3. Changes in how an outcome is measured, especially when forming indices. This covers a range of measurement changes. For example, you might change the wording of a question based on feedback from the baseline on some respondents getting confused. Or you might have an outcome which is an index of a whole bunch of questions, and you may change which precise questions are asked at follow-up versus baseline (e.g. you might not use the exact same test questions both times, or the exact same subset questions intended to measure some personality); or you may have respondents play a different game or activity to measure some behavior to avoid issues with them learning from their baseline attempt at this.
This issue is then dealt with in the Ancova in the same way as the change in the recall period – namely you control for whatever measure you have at baseline, and then the Ancova decides how much to control for it by how useful it is in predicting the future outcome. In contrast DD gets worried about what exactly the difference is measuring.

There is often this concern about changing how you measure an outcome from one survey round to another. This gets beaten into us when we study poverty measurement, where the concern is that changes in levels of poverty from one period to the next might be arising from changes in the measurement method rather than actual changes. But in an RCT world, where your interest is in treatment effects, then I think using Ancova can give you more latitude to make improvements or changes in your outcome measure between baseline and follow-up as you learn more information. (Note that the same does not apply when you are doing multiple follow-ups to allow estimating a pooled treatment effect or to estimate impact trajectories, which is another part of the same paper – then you do want to keep the outcome measure consistently measured across follow-up rounds, even if you have modified it from the baseline).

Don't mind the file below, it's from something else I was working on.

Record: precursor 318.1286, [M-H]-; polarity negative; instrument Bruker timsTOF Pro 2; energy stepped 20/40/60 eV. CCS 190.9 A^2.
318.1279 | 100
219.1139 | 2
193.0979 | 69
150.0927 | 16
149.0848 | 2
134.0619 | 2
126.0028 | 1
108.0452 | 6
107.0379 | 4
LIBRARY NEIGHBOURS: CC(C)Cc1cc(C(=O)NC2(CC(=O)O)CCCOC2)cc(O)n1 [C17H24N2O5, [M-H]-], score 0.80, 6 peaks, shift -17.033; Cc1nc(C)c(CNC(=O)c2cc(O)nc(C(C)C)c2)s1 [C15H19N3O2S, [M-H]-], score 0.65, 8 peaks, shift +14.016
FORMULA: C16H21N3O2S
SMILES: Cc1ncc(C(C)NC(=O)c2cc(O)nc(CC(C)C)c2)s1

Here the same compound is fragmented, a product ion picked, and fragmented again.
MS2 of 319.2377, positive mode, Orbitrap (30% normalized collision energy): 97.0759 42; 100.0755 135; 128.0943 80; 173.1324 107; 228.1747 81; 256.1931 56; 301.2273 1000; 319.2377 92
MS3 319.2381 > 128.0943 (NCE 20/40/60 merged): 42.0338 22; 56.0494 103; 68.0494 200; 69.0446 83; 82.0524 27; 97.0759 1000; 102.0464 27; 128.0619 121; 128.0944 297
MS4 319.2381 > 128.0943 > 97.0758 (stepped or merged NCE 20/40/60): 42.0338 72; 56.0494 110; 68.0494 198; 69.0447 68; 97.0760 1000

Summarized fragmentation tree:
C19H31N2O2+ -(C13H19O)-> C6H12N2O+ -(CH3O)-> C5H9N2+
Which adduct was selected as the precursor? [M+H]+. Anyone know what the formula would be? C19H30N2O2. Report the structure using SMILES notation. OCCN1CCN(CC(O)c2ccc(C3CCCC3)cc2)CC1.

Comments

Submitted by Bruce Wydick on

This insight in David's JDE paper about the efficiency of ANCOVA relative to diff-in-diff estimators is a critical insight for the many of us who often carry out RCTs with baselines and moderate sample sizes. Sometimes when one hears claims about added efficiency of a new type of estimation, it is tempting to think it will make little noticeable difference, but we should employ it anyway because of the demonstrated greater efficiency--however, this is not one of those situations. If anyone is craving an example of the greater efficiency of ANCOVA, browse the standard errors of our estimates in our TOMS Shoes child impact paper (URL below), where Diff-in-Diff and ANCOVA se's are presented right next to each other. Standard errors using ANCOVA are nearly always lower, and often shrinking to half the size of diff-in-diff or less. These added practical advantages mentioned here only tip the scale even more favorably toward use of ANCOVA.

https://68e120ee-a-f00c7fac-s-sites.googlegroups.com/a/usfca.edu/wydick/home/research/childshoe.pdf?

Submitted by Jason Kerwin on

You can also show that controlling for baseline values of the outcome minimizes the bias of estimates relative to simple differences in endline means or a diff-in-diff. See Appendix IV here, starting on page 18 (of the current version): http://www.jasonkerwin.com/Papers/JMP/Kerwin_JMPAppendix_Latest.pdf